On the Wisdom of the Angelic Doctor

February 2, 2014 — Leave a comment

“On the Wisdom of the Angelic Doctor”


January 28th was the feast day of St. Thomas Aquinas, arguably the most influential philosopher and theologian of the Middle Ages. As some of his quotes are very relevant for contemporary discussions, I’d like to share a few of them with you.

1) “The truth of our faith becomes a matter of ridicule among the infidels if any Catholic, not gifted with the necessary scientific learning, presents as dogma what scientific scrutiny shows to be false.”

It is lamentable that many Christians have neither substantial knowledge of dogma nor significant scientific knowledge. I have been guilty of this charge, as well. The great philosopher Rene Descartes was keen on speaking only about the topics in which he was well-versed. We would do well to mimic him. Now, I do not mean to say that the Christian must be an expert in cosmology, evolutionary theory, and biblical scholarship (though it would help…); however, I do mean to say that uninformed Christians should not masquerade as if they were experts in these fields of inquiry. 

2) “Hold firmly that our faith is identical with that of the ancients. Deny this, and you dissolve the unity of the Church.”

In one of my current classes in the Department of Religion at Wake Forest, we are discussing various post-modern scholars who claim that the Church has “changed” its dogmatic teachings over the years in accordance with discovered secular truths. At first sight many of these arguments seem convincing, but I’ve found that they do not stand the test of rigorous fact-checking. In other cases these faulty arguments from secular professors fail to do justice to Catholic theology, so they are setting up straw men that appear easy to knock down. Of course, it is not difficult to dismiss an idea that I define for myself! The authors of What Is Marriage? write in one of their footnotes, “With the right (unfair) description, any view can be ridiculed,” (pg. 27). For further information on these faulty arguments that claim that the Church has “changed” its dogma over time, please leave a comment. I’ll be sure to outline the specifics for you.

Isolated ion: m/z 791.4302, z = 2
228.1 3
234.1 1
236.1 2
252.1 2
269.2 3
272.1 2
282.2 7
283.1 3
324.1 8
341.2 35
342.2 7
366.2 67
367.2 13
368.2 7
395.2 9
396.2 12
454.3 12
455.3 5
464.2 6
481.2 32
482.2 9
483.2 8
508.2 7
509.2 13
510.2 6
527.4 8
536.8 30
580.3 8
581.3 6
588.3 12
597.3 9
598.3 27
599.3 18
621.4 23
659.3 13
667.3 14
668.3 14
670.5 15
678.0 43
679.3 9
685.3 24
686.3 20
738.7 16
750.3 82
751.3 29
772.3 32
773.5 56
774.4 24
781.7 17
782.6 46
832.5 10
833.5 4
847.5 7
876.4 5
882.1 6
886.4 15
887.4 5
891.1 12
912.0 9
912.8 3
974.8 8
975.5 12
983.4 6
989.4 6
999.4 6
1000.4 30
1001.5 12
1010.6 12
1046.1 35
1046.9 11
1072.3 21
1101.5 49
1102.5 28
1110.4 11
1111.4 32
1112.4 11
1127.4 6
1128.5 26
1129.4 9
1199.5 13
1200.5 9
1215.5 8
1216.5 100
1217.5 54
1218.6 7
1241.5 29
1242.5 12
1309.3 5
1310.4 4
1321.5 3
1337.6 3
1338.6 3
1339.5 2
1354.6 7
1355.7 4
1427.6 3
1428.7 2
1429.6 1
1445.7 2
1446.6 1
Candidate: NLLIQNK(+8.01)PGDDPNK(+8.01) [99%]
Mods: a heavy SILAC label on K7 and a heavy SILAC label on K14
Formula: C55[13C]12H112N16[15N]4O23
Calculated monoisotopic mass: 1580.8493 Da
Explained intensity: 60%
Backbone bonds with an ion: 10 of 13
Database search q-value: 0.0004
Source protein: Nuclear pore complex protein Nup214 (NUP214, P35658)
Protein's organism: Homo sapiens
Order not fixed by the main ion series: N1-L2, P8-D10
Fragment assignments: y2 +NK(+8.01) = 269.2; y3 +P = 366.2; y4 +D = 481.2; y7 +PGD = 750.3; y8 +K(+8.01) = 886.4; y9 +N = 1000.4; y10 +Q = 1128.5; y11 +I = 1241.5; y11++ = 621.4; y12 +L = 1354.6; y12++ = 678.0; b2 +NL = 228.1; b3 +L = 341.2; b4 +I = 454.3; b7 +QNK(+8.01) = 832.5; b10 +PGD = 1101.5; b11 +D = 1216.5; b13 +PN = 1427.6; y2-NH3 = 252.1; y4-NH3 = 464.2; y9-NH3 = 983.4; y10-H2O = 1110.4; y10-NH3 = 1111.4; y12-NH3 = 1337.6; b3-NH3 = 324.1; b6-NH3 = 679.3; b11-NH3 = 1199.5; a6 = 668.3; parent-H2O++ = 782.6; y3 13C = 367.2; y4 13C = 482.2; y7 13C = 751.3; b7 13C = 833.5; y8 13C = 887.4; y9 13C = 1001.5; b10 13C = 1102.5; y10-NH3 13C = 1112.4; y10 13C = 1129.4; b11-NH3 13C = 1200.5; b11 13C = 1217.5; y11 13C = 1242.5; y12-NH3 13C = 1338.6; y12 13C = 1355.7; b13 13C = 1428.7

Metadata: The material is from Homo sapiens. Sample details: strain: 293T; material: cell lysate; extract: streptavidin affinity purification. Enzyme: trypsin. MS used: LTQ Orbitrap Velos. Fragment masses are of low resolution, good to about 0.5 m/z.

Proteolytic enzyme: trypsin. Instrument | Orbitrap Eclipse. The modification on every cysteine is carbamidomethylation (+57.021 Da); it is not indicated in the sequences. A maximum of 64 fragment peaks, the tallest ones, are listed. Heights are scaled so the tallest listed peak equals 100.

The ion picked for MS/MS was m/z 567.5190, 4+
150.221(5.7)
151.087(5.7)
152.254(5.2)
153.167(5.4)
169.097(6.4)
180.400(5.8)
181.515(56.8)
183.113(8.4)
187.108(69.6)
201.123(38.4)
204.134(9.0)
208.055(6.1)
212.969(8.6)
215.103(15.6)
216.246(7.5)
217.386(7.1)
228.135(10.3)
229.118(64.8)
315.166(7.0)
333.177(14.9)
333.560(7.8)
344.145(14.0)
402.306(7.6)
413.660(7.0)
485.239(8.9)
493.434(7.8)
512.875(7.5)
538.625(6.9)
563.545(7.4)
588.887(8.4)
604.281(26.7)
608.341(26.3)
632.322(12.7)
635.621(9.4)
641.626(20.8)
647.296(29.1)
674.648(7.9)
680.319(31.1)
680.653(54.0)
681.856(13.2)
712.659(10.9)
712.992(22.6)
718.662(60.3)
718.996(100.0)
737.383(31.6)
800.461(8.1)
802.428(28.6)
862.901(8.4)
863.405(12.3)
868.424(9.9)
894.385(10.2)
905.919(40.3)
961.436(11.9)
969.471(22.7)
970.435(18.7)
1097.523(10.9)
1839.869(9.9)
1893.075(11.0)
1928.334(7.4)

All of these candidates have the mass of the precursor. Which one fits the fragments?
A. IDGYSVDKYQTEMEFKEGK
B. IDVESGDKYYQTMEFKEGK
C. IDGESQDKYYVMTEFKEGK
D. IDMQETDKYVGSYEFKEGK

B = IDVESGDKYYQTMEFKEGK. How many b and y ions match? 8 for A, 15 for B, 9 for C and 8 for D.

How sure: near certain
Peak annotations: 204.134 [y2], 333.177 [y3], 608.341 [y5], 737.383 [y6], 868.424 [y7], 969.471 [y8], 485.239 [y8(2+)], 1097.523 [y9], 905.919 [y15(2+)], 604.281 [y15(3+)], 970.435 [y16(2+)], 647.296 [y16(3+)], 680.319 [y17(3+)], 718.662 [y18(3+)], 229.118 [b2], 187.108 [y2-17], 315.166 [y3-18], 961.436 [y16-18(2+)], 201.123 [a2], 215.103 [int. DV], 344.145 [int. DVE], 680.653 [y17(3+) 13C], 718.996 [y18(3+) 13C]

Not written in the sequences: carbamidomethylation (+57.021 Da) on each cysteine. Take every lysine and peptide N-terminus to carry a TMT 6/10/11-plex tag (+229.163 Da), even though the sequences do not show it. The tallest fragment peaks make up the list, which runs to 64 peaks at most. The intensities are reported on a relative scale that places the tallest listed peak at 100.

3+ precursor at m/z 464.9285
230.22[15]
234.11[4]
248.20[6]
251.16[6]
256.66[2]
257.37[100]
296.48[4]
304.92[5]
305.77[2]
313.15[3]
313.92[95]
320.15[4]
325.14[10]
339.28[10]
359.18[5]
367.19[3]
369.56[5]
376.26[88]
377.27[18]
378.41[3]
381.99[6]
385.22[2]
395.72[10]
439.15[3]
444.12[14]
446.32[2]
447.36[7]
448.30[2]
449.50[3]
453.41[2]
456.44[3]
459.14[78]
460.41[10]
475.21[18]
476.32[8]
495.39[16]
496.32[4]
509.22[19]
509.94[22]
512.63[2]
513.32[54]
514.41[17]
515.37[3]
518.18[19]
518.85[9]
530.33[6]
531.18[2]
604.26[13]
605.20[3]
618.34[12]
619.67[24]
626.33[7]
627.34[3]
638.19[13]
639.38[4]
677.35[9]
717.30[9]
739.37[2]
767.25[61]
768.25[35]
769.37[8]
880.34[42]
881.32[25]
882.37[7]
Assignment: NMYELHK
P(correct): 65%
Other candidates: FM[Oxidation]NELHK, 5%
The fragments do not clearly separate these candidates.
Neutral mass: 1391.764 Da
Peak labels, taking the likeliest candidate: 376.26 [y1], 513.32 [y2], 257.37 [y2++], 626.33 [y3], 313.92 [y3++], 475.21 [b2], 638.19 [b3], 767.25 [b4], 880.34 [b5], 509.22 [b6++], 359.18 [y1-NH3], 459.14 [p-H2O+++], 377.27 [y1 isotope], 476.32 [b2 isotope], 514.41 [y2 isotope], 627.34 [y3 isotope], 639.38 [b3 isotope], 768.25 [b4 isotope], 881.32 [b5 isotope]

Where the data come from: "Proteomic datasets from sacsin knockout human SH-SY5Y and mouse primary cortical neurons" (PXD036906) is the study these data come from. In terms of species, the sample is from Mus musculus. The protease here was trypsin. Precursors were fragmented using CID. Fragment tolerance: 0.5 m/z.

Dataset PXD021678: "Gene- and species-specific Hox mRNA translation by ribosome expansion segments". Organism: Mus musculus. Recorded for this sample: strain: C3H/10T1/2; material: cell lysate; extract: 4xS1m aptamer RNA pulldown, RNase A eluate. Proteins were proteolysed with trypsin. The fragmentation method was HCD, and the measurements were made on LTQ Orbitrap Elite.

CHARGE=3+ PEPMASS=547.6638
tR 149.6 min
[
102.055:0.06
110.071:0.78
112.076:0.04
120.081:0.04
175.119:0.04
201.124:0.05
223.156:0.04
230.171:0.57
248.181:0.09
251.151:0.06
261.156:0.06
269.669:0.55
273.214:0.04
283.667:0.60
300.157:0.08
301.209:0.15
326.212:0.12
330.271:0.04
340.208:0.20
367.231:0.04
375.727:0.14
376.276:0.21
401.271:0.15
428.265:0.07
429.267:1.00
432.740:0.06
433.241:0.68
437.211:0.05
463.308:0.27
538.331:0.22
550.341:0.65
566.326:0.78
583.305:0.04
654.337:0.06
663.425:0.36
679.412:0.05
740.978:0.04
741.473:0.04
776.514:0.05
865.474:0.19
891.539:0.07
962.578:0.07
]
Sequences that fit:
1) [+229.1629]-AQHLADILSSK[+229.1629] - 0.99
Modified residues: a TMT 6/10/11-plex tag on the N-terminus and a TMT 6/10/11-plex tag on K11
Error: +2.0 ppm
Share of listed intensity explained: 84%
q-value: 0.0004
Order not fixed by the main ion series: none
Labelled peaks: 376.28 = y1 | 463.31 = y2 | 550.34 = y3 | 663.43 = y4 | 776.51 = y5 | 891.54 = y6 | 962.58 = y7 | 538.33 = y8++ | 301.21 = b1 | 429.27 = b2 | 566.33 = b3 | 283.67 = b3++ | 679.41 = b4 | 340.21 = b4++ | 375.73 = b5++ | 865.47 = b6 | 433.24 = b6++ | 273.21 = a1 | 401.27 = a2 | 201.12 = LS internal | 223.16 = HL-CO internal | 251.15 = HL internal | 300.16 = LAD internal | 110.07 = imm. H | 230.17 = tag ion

3) “Beware of the person of one book.”

Many university students self-identify as experts on a given topic after reading just a single work on that topic. These students are often bigoted and prideful, not real pursuers of the truth. I have most definitely been guilty of this sin!

4) “How can we live in harmony? First we need to know we are all madly in love with the same God.”

Since the Enlightenment and especially after the advent of post-modern thought, we have been floundering for unity in truth, particularly in moral truth. Father Robert Barron has written, “Removing God is tantamount to removing the ground for the basic goods, and once the basic goods have been eliminated, all that is left is the self-legislating and self-creating will.” Without God and His Church, there is no foundation for moral truth apart from the self. (And we know to what extent post-modern philosophers debate the commonality of the billions of human “selves”!) Frankly, our selves are so conflicted at the moment that we will have a difficult time arriving at the basic moral truths that are inherent in the natural law. Our only recourse is the Lord, who complements the natural law with his divine law. 

In sum, St. Thomas Aquinas can help us to better understand ourselves in contemporary society. Personally, I need to commit to a deeper study of this extraordinary man’s writings. St. Thomas is the rational believer in the fullest, and isn’t it true that the world could use some rational believers today!?

May God bless you!

–David J.W. Inczauskis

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